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Becoming a scientist/physician

  1. Dec 26, 2009 #1
    I saw on a few documentaries people with titles like "Physician and biochemist" or "Physician and neuroscientist". I've been planning on becoming some kind of scientist but I wont be able to get government funding for all my projects so it would be nice to have a steady income like that of a physician. Is it hard to become both a doctor and a research scientist?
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  3. Dec 26, 2009 #2
    Depends on what you mean by "hard." Being admitted to medical school in general is extremely competitive. There are MD/PhD programs that specialize in training physcian/scientists. Many of these graduates go on to practice at an academic hospital where they can also run a research lab. I've known MD/PhD's who do 90% research, 10% patient contact and I've also known some who don't do any research. (And many in between...)

    Ultimately I think it depends on what you want to do research. If you want to study in the basic sciences, like biochemistry, then you can certainly get a MD/PhD and earn a higher salary than someone who has only the PhD. However, you do have to put in the time. Most people who get a MD/PhD spend 7 years earning the degrees, and then spend between 3 and 7 years in medical residency, depending on the specialty.

    Hope this helps!
  4. Dec 26, 2009 #3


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    You might also want to keep in mind that a lot of MDs participate in and even direct research without the PhD. In general it ends up being clinically oriented research.
  5. Dec 30, 2009 #4
    Thanks a lot for the info. The course I'm in right now is a joint chemistry/pharmacology B.Sc course. In Ireland people go straight into medical school without doing a 4 year bachelor degree first so I'm not sure what I will have to do if I want to get an MD/PhD. I suppose the course I'm doing now can only benefit worst comes to worst I'll have to start medical school from scratch but by then I'll already have a good knowledge base in chemistry and pharmacology so I should tear through medical school.
  6. Dec 30, 2009 #5
    In regards to medical school, it's the same in Slovenia (and as far as I know all across Europe), and I've heard of a lot of people who have multiple bachelors with one of them being medicine. So I guess if you want to combine that you'll have to go study medicine, but I bet the studies you're engaged in now are going to be of significant help.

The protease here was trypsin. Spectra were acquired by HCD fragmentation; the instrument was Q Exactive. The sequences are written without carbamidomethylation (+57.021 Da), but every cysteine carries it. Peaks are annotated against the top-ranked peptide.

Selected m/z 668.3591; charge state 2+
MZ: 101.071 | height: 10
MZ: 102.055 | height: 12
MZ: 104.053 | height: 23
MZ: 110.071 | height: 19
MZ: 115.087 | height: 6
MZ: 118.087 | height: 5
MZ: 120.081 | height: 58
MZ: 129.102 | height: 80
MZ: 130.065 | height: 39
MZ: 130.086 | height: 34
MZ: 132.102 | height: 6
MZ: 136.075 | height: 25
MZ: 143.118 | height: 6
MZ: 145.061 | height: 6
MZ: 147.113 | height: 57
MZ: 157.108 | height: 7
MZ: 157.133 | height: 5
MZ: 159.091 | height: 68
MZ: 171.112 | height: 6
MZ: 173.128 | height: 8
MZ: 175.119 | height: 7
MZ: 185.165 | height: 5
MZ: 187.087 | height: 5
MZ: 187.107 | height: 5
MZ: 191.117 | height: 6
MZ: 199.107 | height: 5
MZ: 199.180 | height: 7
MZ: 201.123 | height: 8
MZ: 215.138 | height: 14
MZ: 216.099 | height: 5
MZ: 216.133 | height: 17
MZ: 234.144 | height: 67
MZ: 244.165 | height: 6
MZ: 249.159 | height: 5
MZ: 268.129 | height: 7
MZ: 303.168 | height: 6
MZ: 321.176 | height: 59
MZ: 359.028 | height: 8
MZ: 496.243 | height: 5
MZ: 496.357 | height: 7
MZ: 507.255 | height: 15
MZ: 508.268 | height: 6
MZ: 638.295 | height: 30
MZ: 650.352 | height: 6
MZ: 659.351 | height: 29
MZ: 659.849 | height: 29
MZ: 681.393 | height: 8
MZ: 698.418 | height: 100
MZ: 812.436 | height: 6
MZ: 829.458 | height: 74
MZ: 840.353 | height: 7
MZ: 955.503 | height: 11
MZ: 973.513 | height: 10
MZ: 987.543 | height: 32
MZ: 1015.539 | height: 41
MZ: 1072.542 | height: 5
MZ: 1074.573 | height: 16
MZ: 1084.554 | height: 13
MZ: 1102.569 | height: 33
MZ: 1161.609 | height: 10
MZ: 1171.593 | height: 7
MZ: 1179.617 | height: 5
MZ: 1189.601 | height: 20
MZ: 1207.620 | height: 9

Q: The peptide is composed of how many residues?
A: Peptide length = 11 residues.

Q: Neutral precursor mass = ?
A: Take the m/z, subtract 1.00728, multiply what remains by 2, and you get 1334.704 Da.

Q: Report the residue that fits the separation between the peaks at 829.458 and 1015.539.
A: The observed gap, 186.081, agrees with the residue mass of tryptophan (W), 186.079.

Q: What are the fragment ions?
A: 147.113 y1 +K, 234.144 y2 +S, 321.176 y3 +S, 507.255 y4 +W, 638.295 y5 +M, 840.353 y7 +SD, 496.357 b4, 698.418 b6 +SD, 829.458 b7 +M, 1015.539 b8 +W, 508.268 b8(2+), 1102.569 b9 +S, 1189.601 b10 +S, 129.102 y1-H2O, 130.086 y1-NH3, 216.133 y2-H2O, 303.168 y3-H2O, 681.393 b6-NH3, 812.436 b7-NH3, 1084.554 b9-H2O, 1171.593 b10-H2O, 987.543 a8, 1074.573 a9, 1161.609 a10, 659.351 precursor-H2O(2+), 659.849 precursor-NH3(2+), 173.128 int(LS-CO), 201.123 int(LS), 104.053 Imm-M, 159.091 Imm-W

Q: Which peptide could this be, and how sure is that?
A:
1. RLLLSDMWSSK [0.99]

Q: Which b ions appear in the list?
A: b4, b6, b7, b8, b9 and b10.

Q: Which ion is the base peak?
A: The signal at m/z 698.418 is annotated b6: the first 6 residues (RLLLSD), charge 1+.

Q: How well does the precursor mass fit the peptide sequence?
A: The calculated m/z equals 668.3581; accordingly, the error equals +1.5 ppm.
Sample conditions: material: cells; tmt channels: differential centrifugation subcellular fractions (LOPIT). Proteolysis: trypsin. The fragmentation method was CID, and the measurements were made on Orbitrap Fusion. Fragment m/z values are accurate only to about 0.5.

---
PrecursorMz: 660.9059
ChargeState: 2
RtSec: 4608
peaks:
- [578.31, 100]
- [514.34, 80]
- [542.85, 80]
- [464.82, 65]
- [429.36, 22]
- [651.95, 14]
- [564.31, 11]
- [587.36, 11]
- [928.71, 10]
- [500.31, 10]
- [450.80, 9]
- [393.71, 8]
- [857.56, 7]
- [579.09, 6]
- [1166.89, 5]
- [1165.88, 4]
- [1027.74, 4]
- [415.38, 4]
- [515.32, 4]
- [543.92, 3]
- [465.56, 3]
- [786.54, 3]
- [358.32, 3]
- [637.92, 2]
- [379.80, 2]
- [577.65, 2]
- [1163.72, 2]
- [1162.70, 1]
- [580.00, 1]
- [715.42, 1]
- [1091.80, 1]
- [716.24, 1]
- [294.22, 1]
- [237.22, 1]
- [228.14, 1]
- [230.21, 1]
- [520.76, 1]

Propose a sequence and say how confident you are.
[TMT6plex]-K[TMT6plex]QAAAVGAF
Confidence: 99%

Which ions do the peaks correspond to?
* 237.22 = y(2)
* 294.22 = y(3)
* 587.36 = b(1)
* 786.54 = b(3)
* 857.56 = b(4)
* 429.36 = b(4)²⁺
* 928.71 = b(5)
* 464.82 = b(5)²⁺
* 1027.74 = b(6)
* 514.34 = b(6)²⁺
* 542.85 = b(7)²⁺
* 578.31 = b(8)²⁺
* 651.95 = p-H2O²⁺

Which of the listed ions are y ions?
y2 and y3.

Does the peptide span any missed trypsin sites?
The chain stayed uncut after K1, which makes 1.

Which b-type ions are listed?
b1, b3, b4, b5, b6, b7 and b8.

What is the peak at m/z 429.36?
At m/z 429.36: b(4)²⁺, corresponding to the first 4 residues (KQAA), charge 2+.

7. Dec 30, 2009 #6
    From what I've heard, having a degree in chemistry and pharmacology won't help you in medical school. Academic medicine also pays a fraction of what a non-academic physician makes.
  8. Jan 2, 2010 #7
    The material they cover in medical school must encompass some chemistry and pharmacology. I don't mean having a degree will help me get into medical school I mean I'll already have a lot of useful knowledge.
  9. Jan 2, 2010 #8
    Thats pretty cool. Would multiple bachelors require 4 years for each degree or could you skip a year or two depending on the level of knowledge you already have? In my college the first year courses for lots of different courses (chemistry, genetics, biotechnology etc.) are identical so I assume if I wanted to get a second bachelors degree after I'm done with this one I could at least skip the first year.
  10. Jan 2, 2010 #9
    I'm pretty sure that if you were to transfer from Chemistry or Pharmacology to Medicine you wouldn't be able to skip a year or two, but could perhaps get some courses recognized as some of them do cover a similar topic. Since I'm not studying Medicine, it's hard to say what the number of such courses would be, but if I were to take an educated guess, I'd say no more than 5, probably only one or two. But even though you wouldn't get formal recognition, the stuff you'd learn would be helpful in understanding courses taught in Medicine. So you'd still have to go through 6 years of med school, but would at least have a somewhat easier time learning the stuff.
  11. Jan 2, 2010 #10
    Depending on where you do medical school, in all likelihood you wouldn't get to skip ANY classes. Not because you wouldn't know info, but because most schools want you to take everything there.

    But some do let you skip courses, so lets talk about those...

    Of the basic sciences, there is one Biochemistry course, and one pharmacology course. So if, you could skip those, that is only 2 classes. But, you likely wouldn't be able to skip pharmacology as the pharm in medical school is extremely specific to what you will need to know to be a doctor.

    Hope this helps!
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